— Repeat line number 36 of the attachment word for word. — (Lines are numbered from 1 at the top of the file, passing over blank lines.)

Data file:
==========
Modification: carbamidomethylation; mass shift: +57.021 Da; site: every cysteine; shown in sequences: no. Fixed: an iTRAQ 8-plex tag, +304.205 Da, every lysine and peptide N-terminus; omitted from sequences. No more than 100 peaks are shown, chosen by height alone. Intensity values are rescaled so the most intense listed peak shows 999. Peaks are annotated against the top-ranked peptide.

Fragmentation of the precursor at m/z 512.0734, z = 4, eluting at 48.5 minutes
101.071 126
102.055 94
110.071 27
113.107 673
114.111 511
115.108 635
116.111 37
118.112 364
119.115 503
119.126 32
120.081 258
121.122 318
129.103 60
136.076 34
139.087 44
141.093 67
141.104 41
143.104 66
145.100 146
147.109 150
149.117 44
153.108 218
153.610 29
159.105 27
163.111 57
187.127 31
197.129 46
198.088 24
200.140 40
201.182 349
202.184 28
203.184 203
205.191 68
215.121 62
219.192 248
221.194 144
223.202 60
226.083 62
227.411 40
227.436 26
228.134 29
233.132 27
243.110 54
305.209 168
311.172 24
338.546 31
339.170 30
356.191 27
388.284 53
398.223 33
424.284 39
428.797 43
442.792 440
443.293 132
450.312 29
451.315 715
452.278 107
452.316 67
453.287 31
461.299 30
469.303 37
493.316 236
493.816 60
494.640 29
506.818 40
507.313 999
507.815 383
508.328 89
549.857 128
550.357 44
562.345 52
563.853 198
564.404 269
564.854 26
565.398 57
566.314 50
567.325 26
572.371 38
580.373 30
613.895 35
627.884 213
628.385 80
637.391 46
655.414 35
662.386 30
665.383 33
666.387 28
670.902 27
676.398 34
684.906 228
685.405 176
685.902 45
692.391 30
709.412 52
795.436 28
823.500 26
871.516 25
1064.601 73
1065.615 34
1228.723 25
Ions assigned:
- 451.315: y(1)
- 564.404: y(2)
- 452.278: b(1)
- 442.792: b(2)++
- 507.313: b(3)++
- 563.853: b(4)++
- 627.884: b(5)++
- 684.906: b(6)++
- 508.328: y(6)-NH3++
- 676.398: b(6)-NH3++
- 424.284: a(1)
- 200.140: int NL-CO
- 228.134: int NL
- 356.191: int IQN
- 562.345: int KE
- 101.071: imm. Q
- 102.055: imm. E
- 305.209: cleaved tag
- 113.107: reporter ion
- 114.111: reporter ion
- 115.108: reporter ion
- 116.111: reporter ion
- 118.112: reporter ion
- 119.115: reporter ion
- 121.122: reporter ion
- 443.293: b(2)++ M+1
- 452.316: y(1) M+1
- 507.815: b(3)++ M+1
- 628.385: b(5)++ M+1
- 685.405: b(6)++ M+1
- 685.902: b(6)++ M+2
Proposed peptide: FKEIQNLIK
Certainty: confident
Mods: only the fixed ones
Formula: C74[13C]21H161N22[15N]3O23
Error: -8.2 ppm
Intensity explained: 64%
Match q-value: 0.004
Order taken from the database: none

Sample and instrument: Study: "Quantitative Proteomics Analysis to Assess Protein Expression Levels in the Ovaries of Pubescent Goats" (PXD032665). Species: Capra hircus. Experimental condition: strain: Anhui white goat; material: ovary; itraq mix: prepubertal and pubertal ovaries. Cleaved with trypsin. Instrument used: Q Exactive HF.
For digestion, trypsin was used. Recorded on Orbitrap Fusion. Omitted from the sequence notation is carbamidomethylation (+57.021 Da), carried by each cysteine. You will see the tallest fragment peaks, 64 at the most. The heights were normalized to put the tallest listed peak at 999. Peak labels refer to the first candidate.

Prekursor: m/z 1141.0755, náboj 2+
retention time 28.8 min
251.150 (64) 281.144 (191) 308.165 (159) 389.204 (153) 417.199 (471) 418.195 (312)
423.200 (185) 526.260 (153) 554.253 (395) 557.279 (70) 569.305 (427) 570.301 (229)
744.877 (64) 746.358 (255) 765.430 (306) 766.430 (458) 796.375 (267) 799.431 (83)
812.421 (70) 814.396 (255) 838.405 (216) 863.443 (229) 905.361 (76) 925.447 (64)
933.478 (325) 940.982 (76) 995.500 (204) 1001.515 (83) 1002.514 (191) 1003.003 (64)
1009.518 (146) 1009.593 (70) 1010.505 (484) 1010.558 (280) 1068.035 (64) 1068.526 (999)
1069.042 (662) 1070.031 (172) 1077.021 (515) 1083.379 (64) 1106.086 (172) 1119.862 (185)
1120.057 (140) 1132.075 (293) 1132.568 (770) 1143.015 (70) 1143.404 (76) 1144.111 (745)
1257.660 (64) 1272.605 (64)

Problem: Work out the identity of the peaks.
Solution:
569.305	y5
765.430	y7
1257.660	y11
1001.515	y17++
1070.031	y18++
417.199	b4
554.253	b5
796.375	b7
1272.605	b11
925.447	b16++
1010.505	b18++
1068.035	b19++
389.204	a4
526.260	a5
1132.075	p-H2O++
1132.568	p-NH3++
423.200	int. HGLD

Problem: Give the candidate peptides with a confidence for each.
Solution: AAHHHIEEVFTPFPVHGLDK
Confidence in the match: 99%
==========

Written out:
215.121 62